I hope to have at least something movie-related up here before too long again, but first I wanted to point out this tidbit.
I'll make the modest proposal that this controversial New Yorker cover is obviously a piece of satire, in the grand tradition of satire that works through subtle exagerration, in this case, taking every element of innuendo and rumor-mongering build up in the media over the last few months and mashing them together into a single cluster-f*&@ of an image. So on that level it's kind of brilliant, because it shows how stupid the 'terrorist fist jab' and everything else is.
At the same time, the mistake the New Yorker made was over-subtlety (the problem with 54.3% of all satire) in that most people, including the traditional 'humorless liberals', didn't get it. If the art had been a little less droll and whimsical, perhaps the intention would have been easier to make out, but that's the way the NYer rolls.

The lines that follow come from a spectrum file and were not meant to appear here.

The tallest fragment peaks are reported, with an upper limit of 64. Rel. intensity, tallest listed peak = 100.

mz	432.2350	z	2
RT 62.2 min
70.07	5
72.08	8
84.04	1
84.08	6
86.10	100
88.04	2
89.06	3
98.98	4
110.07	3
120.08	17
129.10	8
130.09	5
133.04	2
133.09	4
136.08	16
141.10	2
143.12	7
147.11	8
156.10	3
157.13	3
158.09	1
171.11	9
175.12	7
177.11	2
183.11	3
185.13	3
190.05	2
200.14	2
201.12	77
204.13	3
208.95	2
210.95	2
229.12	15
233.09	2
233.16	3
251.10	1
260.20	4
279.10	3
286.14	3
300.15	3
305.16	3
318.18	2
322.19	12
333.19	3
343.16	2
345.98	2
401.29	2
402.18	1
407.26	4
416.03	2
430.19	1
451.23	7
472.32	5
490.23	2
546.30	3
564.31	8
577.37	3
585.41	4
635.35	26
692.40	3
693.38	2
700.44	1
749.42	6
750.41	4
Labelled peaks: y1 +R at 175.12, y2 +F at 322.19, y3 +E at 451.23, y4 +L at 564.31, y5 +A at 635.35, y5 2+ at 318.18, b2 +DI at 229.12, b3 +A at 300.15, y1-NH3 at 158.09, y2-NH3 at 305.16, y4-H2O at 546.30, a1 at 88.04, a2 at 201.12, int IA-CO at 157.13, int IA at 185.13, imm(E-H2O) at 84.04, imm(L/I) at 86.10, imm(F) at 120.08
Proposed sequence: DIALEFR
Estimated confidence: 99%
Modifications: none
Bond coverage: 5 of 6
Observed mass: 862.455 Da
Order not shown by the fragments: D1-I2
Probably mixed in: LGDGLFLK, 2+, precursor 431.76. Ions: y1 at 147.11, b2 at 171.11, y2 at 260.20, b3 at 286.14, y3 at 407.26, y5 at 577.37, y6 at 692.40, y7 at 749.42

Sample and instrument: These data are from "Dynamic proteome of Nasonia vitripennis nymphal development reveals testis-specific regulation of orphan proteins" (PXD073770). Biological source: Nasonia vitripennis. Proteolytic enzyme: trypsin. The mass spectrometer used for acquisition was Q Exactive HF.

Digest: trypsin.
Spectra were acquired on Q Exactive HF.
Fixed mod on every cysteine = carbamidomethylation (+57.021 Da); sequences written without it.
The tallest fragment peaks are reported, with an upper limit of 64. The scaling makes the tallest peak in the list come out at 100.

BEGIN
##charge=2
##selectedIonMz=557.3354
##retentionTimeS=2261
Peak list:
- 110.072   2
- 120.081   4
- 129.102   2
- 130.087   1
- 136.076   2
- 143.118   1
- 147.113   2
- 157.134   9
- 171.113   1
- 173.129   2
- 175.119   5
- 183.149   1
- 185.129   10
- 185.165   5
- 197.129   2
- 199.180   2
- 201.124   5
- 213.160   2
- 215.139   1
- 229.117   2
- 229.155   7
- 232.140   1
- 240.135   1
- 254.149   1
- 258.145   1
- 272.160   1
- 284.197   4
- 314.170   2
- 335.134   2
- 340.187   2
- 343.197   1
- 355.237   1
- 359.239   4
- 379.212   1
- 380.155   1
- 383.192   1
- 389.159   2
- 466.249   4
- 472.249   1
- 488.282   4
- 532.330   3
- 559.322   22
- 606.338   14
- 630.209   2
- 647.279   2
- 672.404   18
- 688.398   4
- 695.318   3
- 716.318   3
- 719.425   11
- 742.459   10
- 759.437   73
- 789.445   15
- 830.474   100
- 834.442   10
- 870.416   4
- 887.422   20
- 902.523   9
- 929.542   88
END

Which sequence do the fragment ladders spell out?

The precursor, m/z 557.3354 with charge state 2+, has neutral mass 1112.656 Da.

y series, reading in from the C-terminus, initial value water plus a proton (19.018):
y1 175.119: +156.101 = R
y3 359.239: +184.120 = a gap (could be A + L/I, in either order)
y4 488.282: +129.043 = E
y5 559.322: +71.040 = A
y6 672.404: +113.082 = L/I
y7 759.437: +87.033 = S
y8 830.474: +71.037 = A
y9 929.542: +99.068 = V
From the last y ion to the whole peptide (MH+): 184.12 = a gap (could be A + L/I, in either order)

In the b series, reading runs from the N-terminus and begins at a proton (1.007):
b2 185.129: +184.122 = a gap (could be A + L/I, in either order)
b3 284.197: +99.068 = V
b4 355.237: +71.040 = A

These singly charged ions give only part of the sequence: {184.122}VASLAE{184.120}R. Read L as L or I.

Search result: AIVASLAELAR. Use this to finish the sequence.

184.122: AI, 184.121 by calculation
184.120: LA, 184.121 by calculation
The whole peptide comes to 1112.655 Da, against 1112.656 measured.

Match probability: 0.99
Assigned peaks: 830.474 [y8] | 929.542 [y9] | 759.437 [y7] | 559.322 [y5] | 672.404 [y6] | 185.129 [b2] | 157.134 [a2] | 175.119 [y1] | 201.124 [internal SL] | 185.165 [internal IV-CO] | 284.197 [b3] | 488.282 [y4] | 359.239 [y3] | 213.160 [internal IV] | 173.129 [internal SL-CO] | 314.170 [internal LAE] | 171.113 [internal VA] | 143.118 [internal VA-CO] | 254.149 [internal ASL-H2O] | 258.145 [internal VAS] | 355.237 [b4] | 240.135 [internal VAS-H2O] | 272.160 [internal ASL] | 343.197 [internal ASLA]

What's most interesting to me, though, is that this helps to illustrate that, sadly enough, a huge amount of the population of White America, even after all these years, still doesn't really believe, deep down, that non-White people are really Americans. It's not really an overt thing, but the buildup of each of these things - the 'flag pin' debate, the continued perception that Obama is a secret Muslim, etc. are the symptoms of the psychological resistance that people still have to the idea that a black guy whose middle name is Hussein is a leading contender to become President of the United States, and why the GOP is keeping these very subtle memes alive, to exacerbate the idea that he's not one of us. Which is why I salute the New Yorker for getting it all out into the open, in a way that hopefully will stimulate a little more national debate.